The goal of this R35 proposal is to uncover novel genetic discoveries and biological mechanisms underlying association with devastating cardiovascular diseases. This proposal builds on strengths in high-throughput genetics and genomics and development and application of innovative computational and statistical methods and genomics technology to maximize the benefits of genetic studies of cardiovascular disease. We will continue our discovery efforts to uncover genetic variants associated with a variety of cardiovascular diseases including atrial fibrillation, aortic aneurysm and dissection, and myocardial infarction and coronary artery disease. Building on our previous work where we identified a number of new genes for coronary artery disease and lipids, we also propose to uncover the mechanisms underlying association at known loci using genetics and epigenomics. We propose to assess the phenotypic impact of the ~19 million variants and 20k indels and SVs identified from whole genome sequenced samples by imputing them into 70,000 new GWAS samples with many cardiovascular phenotypes. We will perform integrated analyses with epigenomics data to highlight clusters of loci with related function. We also propose to perform targeted sequencing of 300 genes in 30,000 CAD cases and controls to search for loss of function variants at CAD loci that implicate CAD genes. We will continue to search for mechanistic insight by performing a PheWAS for all CAD-associated variants identified, disentangling multiple independent signals and correlated traits and clinical endpoints using conditional testing. Completion of these studies will provide new insights into disease mechanisms that have the potential to catalyze breakthroughs in cardiovascular disease prevention, treatment, and diagnosis.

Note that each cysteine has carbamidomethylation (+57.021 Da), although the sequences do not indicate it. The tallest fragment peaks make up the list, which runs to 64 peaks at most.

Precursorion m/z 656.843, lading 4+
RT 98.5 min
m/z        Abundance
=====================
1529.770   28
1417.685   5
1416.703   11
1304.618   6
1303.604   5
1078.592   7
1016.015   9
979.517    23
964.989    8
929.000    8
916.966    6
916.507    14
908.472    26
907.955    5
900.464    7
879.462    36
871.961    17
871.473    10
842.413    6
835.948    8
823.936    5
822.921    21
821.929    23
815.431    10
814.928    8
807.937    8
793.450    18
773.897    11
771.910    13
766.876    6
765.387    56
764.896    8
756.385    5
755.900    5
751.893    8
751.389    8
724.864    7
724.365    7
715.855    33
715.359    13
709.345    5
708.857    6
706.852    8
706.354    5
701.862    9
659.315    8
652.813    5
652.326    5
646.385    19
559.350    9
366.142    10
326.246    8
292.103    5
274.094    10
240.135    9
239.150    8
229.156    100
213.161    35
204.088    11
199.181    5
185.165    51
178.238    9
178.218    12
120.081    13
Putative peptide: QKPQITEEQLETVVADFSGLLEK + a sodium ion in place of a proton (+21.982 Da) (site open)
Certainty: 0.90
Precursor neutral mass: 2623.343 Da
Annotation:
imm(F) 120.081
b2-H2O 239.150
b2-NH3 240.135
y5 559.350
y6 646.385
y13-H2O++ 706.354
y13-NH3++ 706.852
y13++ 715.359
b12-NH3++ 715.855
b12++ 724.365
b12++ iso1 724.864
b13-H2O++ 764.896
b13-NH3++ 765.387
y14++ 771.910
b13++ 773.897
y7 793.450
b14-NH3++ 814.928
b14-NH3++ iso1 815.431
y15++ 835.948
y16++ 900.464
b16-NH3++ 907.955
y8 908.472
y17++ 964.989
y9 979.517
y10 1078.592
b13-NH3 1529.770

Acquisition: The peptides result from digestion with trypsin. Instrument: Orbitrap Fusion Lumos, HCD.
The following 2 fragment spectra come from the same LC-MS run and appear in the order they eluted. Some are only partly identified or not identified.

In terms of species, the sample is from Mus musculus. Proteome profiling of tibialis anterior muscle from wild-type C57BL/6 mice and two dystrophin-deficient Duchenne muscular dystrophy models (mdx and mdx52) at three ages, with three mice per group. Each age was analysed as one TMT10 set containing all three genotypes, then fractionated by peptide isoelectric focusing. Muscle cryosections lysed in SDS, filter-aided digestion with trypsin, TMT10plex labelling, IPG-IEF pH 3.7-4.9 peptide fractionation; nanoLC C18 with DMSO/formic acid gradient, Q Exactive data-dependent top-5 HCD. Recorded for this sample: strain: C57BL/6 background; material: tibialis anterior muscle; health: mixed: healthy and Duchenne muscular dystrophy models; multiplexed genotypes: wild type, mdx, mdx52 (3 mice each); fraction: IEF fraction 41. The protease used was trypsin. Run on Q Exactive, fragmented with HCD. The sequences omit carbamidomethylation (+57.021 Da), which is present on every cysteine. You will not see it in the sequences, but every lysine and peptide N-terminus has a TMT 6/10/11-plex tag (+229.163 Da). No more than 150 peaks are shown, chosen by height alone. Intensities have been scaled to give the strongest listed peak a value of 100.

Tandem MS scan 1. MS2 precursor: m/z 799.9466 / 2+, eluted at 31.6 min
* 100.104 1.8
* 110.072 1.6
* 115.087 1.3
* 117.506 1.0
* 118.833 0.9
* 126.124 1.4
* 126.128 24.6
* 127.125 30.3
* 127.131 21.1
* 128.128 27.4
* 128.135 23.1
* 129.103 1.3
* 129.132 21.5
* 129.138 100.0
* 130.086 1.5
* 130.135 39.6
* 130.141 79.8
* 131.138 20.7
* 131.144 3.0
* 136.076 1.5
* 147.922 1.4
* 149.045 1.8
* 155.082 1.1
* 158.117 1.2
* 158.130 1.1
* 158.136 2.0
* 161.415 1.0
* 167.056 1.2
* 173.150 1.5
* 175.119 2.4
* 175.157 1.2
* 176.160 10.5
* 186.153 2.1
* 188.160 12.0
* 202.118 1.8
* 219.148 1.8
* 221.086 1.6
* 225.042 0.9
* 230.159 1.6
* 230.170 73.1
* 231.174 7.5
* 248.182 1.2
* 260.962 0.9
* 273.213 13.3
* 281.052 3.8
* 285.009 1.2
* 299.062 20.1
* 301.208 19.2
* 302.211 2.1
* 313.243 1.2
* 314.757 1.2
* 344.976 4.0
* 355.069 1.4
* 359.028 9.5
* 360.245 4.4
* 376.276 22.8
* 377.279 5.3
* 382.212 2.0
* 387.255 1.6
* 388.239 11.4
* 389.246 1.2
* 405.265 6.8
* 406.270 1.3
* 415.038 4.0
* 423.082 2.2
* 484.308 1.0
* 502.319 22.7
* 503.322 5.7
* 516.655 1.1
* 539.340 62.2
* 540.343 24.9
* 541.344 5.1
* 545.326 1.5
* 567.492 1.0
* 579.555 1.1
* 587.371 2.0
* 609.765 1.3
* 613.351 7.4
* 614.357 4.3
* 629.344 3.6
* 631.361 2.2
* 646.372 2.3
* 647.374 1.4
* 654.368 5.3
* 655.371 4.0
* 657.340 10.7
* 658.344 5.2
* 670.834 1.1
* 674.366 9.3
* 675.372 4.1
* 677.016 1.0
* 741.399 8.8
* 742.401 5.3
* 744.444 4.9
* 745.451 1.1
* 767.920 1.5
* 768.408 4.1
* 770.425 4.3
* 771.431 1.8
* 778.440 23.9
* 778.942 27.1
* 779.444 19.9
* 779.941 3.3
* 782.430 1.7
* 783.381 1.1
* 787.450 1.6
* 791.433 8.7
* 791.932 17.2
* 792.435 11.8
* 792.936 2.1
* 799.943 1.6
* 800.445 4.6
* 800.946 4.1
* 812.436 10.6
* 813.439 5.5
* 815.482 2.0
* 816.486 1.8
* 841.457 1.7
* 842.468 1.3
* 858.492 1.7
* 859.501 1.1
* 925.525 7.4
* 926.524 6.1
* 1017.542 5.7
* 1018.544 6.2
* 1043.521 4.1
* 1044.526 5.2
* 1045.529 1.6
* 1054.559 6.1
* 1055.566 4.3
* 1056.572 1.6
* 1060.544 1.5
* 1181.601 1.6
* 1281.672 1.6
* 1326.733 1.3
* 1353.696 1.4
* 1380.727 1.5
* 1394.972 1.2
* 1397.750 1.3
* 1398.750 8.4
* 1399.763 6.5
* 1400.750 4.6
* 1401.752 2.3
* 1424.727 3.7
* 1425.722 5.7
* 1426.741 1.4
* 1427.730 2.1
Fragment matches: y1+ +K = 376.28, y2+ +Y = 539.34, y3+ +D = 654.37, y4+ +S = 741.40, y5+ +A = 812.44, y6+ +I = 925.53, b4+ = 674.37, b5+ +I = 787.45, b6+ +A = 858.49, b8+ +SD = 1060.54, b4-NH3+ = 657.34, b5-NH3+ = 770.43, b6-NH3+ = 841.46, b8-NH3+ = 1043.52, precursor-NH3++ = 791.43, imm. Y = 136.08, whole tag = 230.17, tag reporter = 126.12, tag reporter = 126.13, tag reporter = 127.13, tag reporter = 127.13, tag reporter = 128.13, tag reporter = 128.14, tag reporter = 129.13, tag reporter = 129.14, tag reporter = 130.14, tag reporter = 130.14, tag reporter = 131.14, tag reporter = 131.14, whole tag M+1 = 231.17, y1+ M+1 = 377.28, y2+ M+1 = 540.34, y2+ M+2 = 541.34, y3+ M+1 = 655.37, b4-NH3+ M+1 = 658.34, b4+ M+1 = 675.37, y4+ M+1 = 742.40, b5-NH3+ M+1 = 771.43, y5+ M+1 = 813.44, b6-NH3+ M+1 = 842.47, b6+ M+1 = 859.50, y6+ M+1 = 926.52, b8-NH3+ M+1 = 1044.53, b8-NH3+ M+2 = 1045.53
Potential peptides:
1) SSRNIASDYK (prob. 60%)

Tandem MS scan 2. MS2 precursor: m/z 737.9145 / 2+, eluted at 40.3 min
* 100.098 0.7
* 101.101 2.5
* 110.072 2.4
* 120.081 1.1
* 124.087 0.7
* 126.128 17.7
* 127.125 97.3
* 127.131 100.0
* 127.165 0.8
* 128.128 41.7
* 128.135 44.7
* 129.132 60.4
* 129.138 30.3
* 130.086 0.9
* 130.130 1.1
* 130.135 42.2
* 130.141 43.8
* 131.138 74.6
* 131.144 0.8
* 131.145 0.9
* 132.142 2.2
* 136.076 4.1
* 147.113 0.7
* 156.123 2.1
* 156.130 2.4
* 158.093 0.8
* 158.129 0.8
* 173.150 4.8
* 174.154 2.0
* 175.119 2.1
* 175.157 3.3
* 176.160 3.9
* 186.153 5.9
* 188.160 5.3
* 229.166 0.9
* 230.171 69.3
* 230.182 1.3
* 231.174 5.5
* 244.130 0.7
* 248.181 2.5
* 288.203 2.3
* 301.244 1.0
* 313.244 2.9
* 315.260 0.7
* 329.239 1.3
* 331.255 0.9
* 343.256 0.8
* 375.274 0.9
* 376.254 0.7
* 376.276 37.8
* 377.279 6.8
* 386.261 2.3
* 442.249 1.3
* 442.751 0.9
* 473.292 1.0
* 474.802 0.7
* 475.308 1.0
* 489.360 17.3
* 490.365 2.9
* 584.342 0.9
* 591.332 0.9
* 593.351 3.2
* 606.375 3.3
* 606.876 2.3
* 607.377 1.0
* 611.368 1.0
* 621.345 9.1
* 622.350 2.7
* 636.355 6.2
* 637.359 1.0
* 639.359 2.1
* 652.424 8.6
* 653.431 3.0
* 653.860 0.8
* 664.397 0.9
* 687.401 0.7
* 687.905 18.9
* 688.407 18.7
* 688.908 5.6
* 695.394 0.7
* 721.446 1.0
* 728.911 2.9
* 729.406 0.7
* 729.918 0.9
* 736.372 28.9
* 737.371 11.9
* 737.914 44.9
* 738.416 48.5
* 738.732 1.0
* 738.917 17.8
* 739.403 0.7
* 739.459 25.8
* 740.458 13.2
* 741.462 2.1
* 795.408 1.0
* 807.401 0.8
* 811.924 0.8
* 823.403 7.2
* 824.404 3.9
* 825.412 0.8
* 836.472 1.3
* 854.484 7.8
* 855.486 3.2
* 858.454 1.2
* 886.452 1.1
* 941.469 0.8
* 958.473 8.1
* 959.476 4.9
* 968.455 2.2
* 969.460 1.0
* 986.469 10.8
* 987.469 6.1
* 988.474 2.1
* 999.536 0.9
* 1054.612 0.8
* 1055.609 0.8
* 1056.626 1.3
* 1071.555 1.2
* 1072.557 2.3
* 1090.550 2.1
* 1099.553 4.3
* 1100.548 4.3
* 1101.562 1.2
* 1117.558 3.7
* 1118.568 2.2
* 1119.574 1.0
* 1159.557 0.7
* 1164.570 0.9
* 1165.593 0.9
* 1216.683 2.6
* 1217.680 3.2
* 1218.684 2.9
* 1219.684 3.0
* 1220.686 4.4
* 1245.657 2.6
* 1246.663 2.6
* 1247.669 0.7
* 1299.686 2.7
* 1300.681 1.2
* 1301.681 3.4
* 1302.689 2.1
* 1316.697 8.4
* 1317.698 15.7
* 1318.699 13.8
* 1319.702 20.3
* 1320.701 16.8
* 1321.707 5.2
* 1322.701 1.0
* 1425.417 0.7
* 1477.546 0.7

Public Health Relevance

Cardiovascular disease is the leading cause of death in the United States. We propose a variety of experimental, bioinformatics, and statistical methods to identify specific genes that cause cardiovascular diseases, including heart attack and atrial fibrillation. Improved understanding of the genes that cause cardiovascular diseases may improve our understanding of how diseases begin, support identification of novel drugs and therapies, and enable better targeting of preventive and therapeutic approaches.

National Institute of Health (NIH)
National Heart, Lung, and Blood Institute (NHLBI)
Unknown (R35)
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Study Section
Special Emphasis Panel (ZHL1)
Program Officer
Luo, James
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University of Michigan Ann Arbor
Internal Medicine/Medicine
Schools of Medicine
Ann Arbor
United States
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